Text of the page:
My dear wife often asks in frustration, “How do we know who’s right, even among Christians?” And that becomes especially onerous when discovering someone you’ve depended on for truth and good answers turns out to be wrong or that someone equally “educated” to our heroes has a very different interpretation of Scripture.
But we live in an era in which truth doesn’t matter. Or that the only truth that does matter is one’s own version of it. Truth, therefore, is what one personally perceives as truth. “My truth” now becomes “the truth,” and it’s such a strong emotional glue that it’s next to impossible ungluing oneself to accept new facts that come to light.
So is there really a “gospel truth” that all Christians can agree with? Or is even gospel truth an emotional truth Christians are glued to, such as water baptism being required, or meetings in a church building on Sunday being a must, or that Christians go to heaven when they die? But not all Christians agree on those things either, just like some Christians believe alcohol is wrong, or only eating a plant-based diet is right, or that we should always finish prayer with an “Amen.” Or dare I mention it, whether it’s Christian or not to be jabbed with a Covid vaccine, or that God is or isn’t going to save everyone in the end?
All these can become sensitive subjects in what is now called the post-truth era that we are now living in, “in which,” the Cambridge English Dictionary states, “people are more likely to accept an argument based on their emotions and beliefs, rather than one based on facts.” With that definition in mind, then, how on earth are we Christians going to preach a “gospel truth” that doesn’t interfere with or contradict what people only emotionally believe and accept as truth?
And looking back in church history this seems like a good question to ask and get answered because differences in what Christians believe has created thousands of separate denominations, each claiming to know “truth” better than all the others, and some even going to war over their differences.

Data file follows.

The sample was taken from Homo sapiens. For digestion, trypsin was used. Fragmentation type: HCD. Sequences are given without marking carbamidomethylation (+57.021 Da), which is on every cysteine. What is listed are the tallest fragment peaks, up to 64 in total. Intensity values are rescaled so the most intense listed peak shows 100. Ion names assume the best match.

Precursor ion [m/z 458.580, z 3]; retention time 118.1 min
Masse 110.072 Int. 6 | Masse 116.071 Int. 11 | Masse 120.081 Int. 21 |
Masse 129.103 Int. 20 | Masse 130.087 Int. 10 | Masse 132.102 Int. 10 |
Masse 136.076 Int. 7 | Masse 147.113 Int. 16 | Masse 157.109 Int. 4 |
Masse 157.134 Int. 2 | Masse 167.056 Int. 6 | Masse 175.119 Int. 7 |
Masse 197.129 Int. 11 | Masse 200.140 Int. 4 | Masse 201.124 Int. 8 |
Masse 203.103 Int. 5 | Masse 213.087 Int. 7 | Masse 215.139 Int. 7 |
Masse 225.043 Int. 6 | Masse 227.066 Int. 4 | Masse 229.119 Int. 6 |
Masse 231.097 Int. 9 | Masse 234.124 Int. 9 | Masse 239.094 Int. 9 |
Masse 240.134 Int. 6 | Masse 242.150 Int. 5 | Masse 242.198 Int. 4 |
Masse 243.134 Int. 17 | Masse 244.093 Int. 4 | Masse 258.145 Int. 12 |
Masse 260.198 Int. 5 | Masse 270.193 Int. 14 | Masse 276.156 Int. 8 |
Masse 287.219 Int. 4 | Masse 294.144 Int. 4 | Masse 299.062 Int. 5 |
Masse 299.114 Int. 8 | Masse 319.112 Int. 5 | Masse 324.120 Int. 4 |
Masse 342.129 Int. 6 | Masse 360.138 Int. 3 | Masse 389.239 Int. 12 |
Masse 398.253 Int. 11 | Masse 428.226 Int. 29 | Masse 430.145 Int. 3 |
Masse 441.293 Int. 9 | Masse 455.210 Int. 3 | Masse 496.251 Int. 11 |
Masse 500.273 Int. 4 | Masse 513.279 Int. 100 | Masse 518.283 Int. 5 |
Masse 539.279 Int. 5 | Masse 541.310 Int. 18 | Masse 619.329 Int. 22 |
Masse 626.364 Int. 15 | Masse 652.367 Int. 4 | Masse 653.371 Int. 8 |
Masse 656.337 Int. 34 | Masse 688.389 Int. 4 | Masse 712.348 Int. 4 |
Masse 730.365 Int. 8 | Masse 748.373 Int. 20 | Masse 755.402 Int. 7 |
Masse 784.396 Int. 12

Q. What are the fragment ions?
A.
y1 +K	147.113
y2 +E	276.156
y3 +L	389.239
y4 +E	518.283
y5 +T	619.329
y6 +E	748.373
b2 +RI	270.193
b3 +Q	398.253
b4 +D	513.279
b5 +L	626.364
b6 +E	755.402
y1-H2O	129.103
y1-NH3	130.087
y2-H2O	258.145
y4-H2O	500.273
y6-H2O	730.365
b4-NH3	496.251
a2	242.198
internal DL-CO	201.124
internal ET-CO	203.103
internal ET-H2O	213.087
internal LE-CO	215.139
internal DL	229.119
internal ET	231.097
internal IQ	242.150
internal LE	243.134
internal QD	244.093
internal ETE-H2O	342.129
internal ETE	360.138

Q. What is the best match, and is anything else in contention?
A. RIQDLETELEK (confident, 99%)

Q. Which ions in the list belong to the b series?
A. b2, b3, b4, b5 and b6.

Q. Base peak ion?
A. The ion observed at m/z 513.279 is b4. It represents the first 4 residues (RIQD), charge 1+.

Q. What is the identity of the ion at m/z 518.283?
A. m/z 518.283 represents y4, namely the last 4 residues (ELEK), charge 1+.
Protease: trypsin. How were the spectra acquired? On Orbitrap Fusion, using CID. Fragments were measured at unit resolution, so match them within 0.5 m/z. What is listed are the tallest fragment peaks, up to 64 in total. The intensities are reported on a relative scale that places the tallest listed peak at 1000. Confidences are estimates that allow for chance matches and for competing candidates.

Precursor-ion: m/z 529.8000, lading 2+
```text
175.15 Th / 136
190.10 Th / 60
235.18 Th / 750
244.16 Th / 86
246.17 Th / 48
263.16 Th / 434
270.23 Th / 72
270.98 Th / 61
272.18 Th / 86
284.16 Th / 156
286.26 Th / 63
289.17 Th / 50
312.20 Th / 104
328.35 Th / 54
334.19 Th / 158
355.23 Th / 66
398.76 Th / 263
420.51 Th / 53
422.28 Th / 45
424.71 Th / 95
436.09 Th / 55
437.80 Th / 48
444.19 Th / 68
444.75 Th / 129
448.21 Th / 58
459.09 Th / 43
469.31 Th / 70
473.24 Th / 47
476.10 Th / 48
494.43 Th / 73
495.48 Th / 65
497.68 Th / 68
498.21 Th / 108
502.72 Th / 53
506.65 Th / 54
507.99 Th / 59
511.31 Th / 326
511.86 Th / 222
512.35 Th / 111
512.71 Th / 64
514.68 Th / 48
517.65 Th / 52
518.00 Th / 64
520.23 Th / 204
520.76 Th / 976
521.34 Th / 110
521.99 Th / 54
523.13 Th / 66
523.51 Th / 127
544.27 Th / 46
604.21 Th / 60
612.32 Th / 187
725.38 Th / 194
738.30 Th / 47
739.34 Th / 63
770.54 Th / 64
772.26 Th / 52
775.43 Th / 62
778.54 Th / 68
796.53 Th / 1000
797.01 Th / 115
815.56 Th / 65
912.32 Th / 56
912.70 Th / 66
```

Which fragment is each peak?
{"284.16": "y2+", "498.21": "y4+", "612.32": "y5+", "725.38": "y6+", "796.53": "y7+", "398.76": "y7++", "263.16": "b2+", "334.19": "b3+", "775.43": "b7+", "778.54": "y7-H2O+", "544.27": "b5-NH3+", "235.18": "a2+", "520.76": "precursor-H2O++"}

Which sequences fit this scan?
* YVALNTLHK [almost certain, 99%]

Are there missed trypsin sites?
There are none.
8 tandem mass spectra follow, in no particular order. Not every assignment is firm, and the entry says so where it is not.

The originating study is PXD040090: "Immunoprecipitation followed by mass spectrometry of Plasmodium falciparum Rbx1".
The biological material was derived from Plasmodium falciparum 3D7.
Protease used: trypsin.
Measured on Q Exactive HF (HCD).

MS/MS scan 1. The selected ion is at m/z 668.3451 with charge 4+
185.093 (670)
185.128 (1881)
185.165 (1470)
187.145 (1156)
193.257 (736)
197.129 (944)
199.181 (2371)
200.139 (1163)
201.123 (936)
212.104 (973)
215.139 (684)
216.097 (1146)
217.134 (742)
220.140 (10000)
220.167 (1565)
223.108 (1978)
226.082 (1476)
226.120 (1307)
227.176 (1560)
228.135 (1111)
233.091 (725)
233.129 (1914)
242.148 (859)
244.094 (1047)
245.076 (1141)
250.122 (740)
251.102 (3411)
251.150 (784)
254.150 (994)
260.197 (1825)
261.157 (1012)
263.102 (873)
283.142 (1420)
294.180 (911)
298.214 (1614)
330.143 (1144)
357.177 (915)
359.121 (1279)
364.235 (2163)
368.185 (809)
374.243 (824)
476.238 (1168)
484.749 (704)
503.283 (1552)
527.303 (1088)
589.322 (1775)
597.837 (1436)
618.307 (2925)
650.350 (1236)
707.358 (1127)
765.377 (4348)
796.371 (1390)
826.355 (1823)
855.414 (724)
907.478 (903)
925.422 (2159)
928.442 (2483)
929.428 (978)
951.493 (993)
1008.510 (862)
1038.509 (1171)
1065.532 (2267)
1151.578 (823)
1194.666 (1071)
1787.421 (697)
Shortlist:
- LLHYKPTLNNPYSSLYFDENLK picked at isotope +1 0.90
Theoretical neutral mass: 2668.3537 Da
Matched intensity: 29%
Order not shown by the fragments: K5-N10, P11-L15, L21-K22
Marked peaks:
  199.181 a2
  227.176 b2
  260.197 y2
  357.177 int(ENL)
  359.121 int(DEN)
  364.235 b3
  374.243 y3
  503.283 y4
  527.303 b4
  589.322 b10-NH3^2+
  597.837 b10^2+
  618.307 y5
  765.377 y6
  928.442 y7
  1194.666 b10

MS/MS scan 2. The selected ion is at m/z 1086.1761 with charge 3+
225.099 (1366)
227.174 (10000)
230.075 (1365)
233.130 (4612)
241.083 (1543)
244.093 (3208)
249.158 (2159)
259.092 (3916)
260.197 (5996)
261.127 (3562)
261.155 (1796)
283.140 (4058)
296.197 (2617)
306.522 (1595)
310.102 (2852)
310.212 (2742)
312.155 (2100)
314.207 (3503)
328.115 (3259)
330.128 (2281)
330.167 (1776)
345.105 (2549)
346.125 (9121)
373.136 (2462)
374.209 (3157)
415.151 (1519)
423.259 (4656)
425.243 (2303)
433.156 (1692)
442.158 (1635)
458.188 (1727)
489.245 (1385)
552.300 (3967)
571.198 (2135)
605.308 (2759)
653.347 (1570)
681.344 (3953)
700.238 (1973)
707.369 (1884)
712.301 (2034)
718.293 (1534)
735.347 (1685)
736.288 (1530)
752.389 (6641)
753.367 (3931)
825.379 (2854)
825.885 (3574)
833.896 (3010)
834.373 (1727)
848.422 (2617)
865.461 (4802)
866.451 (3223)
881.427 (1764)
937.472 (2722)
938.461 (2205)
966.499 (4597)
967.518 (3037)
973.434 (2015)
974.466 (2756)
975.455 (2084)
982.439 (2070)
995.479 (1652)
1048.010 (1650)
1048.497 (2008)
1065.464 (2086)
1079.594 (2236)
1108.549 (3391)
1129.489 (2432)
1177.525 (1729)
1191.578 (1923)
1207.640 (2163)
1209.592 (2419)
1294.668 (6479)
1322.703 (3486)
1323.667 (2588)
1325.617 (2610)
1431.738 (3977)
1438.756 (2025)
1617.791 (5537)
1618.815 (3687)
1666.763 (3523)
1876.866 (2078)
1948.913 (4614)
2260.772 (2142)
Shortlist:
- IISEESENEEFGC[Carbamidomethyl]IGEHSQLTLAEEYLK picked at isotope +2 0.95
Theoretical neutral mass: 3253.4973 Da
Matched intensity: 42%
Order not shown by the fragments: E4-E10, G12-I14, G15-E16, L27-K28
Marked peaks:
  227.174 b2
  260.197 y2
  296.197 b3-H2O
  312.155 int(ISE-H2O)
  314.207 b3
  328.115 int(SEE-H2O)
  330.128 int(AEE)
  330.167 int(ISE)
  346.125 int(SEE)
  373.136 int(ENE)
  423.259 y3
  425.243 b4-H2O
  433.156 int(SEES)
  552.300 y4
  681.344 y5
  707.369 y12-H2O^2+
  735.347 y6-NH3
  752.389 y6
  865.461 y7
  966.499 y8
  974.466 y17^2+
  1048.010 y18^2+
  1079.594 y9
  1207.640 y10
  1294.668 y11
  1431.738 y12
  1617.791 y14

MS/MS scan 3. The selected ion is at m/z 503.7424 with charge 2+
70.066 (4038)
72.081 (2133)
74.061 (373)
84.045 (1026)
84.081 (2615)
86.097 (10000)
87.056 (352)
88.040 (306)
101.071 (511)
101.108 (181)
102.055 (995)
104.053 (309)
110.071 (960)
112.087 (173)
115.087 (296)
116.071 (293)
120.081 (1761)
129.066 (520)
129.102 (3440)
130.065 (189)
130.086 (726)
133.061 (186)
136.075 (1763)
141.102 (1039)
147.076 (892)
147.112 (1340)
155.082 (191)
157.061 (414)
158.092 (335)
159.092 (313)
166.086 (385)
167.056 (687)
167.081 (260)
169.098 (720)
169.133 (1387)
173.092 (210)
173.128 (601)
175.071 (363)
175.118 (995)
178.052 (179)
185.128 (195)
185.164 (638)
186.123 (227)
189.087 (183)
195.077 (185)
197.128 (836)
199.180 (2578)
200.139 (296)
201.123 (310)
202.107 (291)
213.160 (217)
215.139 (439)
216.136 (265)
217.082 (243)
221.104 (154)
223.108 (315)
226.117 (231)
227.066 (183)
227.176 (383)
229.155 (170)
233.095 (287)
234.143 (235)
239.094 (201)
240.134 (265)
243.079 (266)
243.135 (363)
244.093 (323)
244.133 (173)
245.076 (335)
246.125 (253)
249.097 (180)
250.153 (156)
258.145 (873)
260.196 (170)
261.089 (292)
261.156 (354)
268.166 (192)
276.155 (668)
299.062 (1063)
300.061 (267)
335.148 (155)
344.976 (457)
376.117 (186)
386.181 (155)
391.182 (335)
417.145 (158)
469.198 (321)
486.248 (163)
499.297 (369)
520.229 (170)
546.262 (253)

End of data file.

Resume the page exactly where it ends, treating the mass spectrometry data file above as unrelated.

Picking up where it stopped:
In the book of Acts, however, we find Christians not only getting along together, but also willing to discuss differences until everyone agreed, as in Acts 15 when some “believers” (verse 5) were utterly and emotionally tied to Gentiles having to be circumcised like Jews to be Christian. But instead of separating into pro-circumcisers and anti-circumcisers, they “met to consider this question” (verse 6), they listened to evidence (verse 12), turned to Scripture for an answer (verses 15-18), leaned on the Holy Spirit to guide them (verse 28), and came up with an answer that made everyone who heard it “glad for its encouraging message” (verse 31).
Wouldn’t it be great if we could do the same today? Where the willingness to discuss with an open mind, the desire to reason together, gather evidence from experience and Scripture, and not quit until it’s clear by consensus that the Holy Spirit has been guiding us as well? Taking into account a wonderful purpose of the Spirit too, of placing it on our hearts to respond to the truth when we hear it (Acts 16:14).
So we’ve been given this gift as Jesus’ church to figure out truth. And it’s the same process whether large or small groups, or different denominations in a city, because Jesus promised to be with us, even if it’s only two or three gathered together. That would include families too, then, which explains why whole households responded to the gospel in Acts.
So where does one start in seeking truth? According to Paul in 2 Timothy 2:15 it’s studying to show ourselves approved. It’s not emotion, therefore, that decides truth; it’s thorough research, “doing our homework.” The pandemic has also shown us how shallow our thinking can be, and how ludicrous our conclusions and decisions become when emotions rule instead.